Word of the Week

I was getting to know a new colleague on Twitter yesterday, Elaine who did some reading on our church website. She uncovered a sermon of mine that I preached in the first month of being pastor of Washington Plaza called, "Why this Church?" I had forgotten about it, but read it again last night and was surprised at how true these words still are about the congregation I'd hoped I'd love at the time and now know I do.

I know this is a time of the year that folks who might not otherwise be interested in church or things of faith get intrigued and start searching. So if such is your situation-- looking for a place to gather at Christmas in the Northern Virginia area-- I thought I'd post this sermon just for you. It tells the story of why churches like Washington Plaza exist and are positioned to thrive in the years to come. We are what many are looking for but just don't know is out there!

Why This Church?

Acts 10:34-43

Last week, we discussed together about why it is that the church itself is important for Christian faith—being a place where in community building and our community doing, we show the world an entirely different way of being through the name of Christ. We talked about how at its best, the church is the place where God’s kingdom comes on earth and our hands and feet are used for God’s good purposes in the world. And, we talked about the hope for the Church universal as people of faith contribute their gifts to its being.

Yet, I said very little about the particulars of this congregation, how we as the people of faith gathered here each Sunday morning at 1615 Washington Plaza fit into this story.

What is it that we have to offer as a local church to the larger Body of Christ? Why are we important?

Why should we keep working diligently at the sometimes difficult task of being a church that leaves a legacy of faith for future generations?

Speaking to these specific questions is the entire purpose of my sermon today—a sermon that I hope will encourage the goodness of God that shines so brightly here as well as challenge us about the seriousness of the journey in our future.

In our New Testament lesson this morning, we have the opportunity to peak in at a huge moment on the faith journey of Peter once again. A moment that I believe (if we look at closely) will help us know how God might be encouraging us as a church that we are doing some good things.

As we have been talking about all month, Peter’s path of faith was righteous early on. He was among the first of the disciples to publicly define how you could remain a good Jew and still follow Christ. Yet, his preaching and teaching had one primary audience: the Jews. Peter insisted that following Jesus meant still following the Jewish law—including eating foods according to the Law of Moses and worshipping in the temple.

However, the story in Acts 10 emerges as a turning point for Pete.  As he was going about his devout practice of praying on the rooftop, he fell asleep. God tells Peter three times to get up and eat what Peter knew contraband foods in the Jewish law. Of course he objects, saying, “By no means Lord; for I have never eaten anything that is profane or unclean.” Yet, the Lord tells him to eat for the foods are now clean. And just as Peter is in the process of scratching his head wondering what just happened, a delegation of men arrives to see him from the house of Cornelius. The men invite Peter to go Cornelius’ home in Caesarea, a thoroughly Gentile city.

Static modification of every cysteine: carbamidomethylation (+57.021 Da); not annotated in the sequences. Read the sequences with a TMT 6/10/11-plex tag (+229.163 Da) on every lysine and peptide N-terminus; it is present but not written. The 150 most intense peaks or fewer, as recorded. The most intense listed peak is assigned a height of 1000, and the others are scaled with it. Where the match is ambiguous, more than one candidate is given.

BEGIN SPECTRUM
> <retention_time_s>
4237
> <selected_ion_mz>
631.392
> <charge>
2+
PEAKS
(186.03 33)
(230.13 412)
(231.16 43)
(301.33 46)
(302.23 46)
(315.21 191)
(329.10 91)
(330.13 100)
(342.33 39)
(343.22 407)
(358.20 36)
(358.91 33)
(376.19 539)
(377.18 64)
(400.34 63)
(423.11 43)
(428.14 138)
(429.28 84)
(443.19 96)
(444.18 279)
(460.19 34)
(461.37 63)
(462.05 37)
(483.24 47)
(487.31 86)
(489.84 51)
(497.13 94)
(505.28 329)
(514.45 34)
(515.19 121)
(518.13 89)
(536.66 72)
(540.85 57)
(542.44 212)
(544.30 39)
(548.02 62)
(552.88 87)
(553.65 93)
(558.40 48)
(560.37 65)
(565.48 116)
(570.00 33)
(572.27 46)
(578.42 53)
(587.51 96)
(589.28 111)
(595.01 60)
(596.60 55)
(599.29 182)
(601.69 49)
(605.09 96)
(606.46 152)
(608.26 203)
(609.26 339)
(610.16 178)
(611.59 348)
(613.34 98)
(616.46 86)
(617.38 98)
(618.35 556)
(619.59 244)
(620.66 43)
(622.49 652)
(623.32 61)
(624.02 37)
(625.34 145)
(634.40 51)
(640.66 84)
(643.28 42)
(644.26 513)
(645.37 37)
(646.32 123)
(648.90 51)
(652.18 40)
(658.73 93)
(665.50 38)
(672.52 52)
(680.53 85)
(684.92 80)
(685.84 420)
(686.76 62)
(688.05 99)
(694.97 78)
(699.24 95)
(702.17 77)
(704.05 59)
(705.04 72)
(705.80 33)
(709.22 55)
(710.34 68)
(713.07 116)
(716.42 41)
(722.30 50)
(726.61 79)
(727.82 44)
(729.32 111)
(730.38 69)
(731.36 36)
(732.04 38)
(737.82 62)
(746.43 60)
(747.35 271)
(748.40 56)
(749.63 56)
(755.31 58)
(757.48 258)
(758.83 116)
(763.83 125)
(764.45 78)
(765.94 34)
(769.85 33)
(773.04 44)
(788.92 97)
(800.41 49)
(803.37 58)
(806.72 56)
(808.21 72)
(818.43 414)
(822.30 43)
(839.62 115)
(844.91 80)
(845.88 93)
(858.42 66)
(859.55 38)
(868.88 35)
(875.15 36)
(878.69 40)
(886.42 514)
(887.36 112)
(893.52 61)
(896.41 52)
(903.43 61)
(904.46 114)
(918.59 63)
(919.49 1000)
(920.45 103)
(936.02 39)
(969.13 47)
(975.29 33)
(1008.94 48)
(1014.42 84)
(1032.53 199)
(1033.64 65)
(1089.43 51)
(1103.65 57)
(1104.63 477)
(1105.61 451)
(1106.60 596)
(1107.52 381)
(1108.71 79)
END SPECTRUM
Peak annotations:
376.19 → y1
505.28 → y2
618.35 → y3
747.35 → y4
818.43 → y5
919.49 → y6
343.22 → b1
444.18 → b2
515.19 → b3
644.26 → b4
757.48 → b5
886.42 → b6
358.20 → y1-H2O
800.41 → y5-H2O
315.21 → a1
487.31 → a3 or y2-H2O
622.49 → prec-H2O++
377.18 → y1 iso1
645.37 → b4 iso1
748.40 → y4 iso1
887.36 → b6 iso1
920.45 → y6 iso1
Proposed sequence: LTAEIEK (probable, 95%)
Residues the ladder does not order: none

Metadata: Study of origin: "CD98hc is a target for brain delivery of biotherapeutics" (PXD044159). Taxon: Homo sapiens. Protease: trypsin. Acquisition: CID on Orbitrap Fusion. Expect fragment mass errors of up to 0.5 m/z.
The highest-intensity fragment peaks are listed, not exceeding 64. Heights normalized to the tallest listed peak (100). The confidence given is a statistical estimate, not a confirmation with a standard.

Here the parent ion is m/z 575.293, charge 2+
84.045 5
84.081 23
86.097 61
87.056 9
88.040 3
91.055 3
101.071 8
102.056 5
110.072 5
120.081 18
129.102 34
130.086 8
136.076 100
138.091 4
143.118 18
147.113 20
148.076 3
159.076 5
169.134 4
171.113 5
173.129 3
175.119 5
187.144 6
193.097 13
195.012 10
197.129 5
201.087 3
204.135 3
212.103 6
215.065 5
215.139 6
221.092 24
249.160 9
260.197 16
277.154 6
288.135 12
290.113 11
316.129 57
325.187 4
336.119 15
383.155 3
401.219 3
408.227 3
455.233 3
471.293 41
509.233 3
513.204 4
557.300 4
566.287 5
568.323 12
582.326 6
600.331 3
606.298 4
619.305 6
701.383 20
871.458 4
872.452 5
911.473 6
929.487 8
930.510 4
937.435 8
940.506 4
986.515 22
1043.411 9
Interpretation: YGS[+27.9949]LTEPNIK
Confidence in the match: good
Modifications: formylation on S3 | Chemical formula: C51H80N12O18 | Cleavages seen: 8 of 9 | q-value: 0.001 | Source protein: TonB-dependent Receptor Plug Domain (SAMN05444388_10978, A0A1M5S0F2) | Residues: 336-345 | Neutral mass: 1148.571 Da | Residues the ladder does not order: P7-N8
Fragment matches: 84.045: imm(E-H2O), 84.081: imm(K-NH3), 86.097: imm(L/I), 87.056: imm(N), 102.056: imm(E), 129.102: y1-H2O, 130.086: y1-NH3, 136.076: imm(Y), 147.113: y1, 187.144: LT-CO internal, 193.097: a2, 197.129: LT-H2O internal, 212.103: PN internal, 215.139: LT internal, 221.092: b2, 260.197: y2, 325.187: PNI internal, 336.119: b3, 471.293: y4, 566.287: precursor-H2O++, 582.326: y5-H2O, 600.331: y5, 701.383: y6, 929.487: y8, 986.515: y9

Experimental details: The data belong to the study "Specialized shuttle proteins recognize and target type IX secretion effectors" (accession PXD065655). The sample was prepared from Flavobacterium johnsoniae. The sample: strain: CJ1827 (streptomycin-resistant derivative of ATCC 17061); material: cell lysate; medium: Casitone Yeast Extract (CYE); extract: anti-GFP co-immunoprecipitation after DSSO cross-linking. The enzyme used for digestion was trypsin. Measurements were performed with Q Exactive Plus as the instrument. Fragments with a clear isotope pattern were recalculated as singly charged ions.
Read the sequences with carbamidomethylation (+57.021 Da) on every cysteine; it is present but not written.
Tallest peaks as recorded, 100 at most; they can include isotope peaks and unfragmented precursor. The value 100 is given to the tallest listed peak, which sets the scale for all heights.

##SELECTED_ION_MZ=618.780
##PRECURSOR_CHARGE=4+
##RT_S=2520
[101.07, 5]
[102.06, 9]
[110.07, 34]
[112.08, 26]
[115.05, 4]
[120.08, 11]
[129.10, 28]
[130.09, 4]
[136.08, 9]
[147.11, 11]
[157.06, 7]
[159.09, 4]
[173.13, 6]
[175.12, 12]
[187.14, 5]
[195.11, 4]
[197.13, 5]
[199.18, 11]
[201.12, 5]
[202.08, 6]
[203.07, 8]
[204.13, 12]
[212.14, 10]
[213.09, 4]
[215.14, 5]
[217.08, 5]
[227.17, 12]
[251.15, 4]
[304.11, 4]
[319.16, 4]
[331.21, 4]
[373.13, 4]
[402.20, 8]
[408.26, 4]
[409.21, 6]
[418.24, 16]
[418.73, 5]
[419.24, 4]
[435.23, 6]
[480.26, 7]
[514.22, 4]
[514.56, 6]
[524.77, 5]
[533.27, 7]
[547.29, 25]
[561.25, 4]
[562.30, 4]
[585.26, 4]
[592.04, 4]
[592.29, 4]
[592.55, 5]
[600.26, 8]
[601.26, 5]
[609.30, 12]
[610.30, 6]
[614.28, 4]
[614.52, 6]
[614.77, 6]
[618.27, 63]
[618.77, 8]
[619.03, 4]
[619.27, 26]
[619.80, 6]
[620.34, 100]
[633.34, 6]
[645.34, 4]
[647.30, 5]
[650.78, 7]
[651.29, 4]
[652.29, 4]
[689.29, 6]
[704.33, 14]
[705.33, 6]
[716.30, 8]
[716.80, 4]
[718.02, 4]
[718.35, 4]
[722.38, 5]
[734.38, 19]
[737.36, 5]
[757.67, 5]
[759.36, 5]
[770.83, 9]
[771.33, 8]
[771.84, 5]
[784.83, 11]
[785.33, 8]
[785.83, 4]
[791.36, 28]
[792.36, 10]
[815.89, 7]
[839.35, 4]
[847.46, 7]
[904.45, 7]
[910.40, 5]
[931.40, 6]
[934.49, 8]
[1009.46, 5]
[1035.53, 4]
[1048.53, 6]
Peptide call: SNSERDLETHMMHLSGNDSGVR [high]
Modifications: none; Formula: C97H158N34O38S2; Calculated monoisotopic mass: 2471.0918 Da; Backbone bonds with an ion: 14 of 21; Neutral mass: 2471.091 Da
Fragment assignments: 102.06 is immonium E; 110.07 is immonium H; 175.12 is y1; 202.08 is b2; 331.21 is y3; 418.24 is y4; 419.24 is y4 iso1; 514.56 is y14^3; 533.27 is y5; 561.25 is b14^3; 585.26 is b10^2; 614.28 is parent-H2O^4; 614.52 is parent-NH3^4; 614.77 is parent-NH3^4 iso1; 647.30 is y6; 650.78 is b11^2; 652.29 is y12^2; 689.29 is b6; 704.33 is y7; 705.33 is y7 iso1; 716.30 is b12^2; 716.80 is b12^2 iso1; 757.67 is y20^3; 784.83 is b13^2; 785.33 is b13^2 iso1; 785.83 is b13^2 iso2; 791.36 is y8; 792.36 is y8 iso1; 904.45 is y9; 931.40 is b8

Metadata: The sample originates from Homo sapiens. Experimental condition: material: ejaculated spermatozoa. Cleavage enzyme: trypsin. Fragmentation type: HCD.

So, what happened in a matter of minutes was weird. Jews just didn’t go to social events with non-Jews out of fear of the “uncleanness” of the Gentile’s home. The risk of religious impurity was at stake, so it just wasn’t done.

But, Peter was on his way. God’s Spirit told him it was going to be alright. It was a calling of the Divine’s doing. Yet, I know as Peter made this long journey; thoughts must have been going through his head like:

“What I am thinking hanging out with these Gentiles?”

“I’m sure I’m going to be the laughing-stock of the disciples and my friends from the temple when I get back!”

“I know everyone is going to think that I’ve lost my mind going all this way to see this Gentile man I’ve never met: Cornelius!”

This is probably why we hear Peter telling Cornelius and his loved ones upon first meeting them that: “You yourselves know that it is unlawful for a Jew to associate with or to visit a Gentile.” Peter sets some boundaries in the beginning, so that Cornelius’ family knew what kind of devout person they were dealing with in talking to him.

However, it is important to note here that Cornelius wasn’t your average non-Jew. He is cited in Acts 10:2 as “a devout man who feared God with his entire household, who gave alms generously to the people and prayed constantly to God.” Cornelius loved God!

And, as Cornelius begins to share about his faith—Peter had quite a moment of epiphany. This is where we find our text for this morning picking up in verse 34 as Peter addresses the crowd saying: as one modern translation puts it: “I see very clearly that God shows no favoritism In every nation he accepts those who fear him and do what is right.”

Let me stop and read that again. “I see very clearly that God shows no favoritism In every nation he accepts those who fear him and do what is right.” Do you hear how powerful Peter’s statement truly was?

And in that moment of declaration, I believe a whole new way of seeing the world came about for Peter. Peter knew his theology had to change. He saw that the gospel was not only for those who spoke, acted, or lived as he did. He gained a friend from a different tradition than his own. And, he received from Cornelius, who was previously the kind of person he would not associate with in a religious sense, a greater understanding of what having a relationship with God meant: “God shows no favoritism.” God’s invitation of relationship was for all people, it wasn’t about the code of law anymore.